“Leave No Trace” is a Great American Film (and An Antidote To What Ails Our Soul)

Bleecker Street Media

If you want to immerse yourself in two hours of sublime compassion, see “Leave No Trace.” It’s a balm for our buffeted, hurting souls.

In part, its setting of the lush green rainforests of Oregon rest the eye, but the real sense of peace comes from knowing you are in the hands of the observant, humane filmmaker Debra Granik. The film’s pact with you, really almost a dance between director and audience, is that “Leave No Trace” will not follow expected beats or overindulge your curiosity for character backstory; there will be clues on the trail, but nothing to trick you or stop you in your tracks with cliche or easy targets.

Only after “Leave No Trace” ends, when you sit a little stunned in your seat, might you notice how purposeful and narratively strong the film was, each detail accreting delicately, artfully and still somehow, fiercely. The film’s sense of time unfolding in the present, the “now”, starts right away, as Granik unveils a setting right out of a myth: deep in the woods, a man and a his daughter, paradisiacal solitude, fear of intrusion. Along with the gorgeous cinematography, the sound recordings are essential here, the buzz of the insects and the back-and-forth of the birds match the tension inherent in the pair’s survival, even as what that survival means for each of the two is moving towards a necessary precipice.

Will (Ben Foster) and Tom (Thomasin Harcourt McKenzie) seem to have been hiding outside of modern life in an immense Oregon national park for some years now; they live in makeshift tarps and havens, eat what they find. Tom’s mother is alive only through Ben’s memories and mentions of her. Even as Granik and co-screenwriter Anne Rosselini (working from the novel “My Abandonment” by Peter Rock) detail their resourcefulness and put you in the place of worrying about them, you still may find yourself confronting your own impatience in questions like wondering how a growing teen gets her clothes and necessities. Much like the essentialness indicated in the title, you get what you need when you need it; it’s the rare film that confronts a moviegoer with its own anxiety even as it provides a meditative corrective. The answers as they are revealed are satisfying on a basic level, but are open-ended enough to tantalize you with more questions. Just like life.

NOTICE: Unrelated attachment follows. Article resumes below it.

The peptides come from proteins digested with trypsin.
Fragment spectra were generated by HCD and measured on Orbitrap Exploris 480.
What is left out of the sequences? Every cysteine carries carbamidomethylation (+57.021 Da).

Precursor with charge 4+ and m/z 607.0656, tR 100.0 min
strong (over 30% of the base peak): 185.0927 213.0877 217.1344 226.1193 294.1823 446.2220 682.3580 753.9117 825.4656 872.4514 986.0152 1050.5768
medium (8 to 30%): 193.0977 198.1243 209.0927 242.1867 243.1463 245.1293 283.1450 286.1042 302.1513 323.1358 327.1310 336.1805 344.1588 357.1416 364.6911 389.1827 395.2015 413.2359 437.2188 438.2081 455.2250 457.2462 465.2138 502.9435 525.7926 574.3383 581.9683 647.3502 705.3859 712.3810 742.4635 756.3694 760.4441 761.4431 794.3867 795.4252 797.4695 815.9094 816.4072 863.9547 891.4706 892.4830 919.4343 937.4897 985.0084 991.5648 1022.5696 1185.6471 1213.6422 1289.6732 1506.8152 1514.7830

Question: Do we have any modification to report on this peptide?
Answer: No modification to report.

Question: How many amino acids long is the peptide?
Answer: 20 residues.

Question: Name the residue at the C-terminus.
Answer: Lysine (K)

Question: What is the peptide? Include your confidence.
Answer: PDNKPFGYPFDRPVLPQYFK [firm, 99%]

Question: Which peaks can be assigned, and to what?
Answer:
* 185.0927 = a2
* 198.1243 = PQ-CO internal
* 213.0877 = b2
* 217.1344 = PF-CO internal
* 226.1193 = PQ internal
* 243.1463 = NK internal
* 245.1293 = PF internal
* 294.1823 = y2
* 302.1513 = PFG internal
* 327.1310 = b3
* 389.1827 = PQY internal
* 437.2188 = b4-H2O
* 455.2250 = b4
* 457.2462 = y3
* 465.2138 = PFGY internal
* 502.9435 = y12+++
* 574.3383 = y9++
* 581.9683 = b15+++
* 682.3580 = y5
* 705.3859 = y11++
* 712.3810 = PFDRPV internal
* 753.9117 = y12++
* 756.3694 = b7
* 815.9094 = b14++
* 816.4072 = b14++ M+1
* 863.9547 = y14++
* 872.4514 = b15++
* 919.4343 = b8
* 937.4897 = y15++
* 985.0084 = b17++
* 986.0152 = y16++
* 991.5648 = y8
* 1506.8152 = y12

“Leave No Trace” changes when the two are briefly unguarded, and it’s psychologically telling which of the them makes a seemingly simple mistake that leads to their discovery. From reading even the barest of synopsis, and knowing that the story turns on the question of what will happen to them once the “system” pulls them out of the woods and into the ugly concrete and cold artificial lighting of government bunkers, I was ready for one kind of movie. A large part of my affection and joy for this movie was earned because it never really become that kind of movie; it glances at it, and certain inevitable choices must be paid heed, but “Leave No Trace” has plenty of room for surprises, and once you see that, you can further relax into the storytelling. Paradoxically, Will and Tom also find they must experiment with the ability to surrender if there is any chance of retaining their powerful, subtle bond. (The comparison may feel left field, but I was reminded of another movie that created tension slowly, “Call Me By Your Name,” and the way your expectation of stereotypical villains is upended; the major antagonist turns out to be “Time”, and the same can be said for this film.)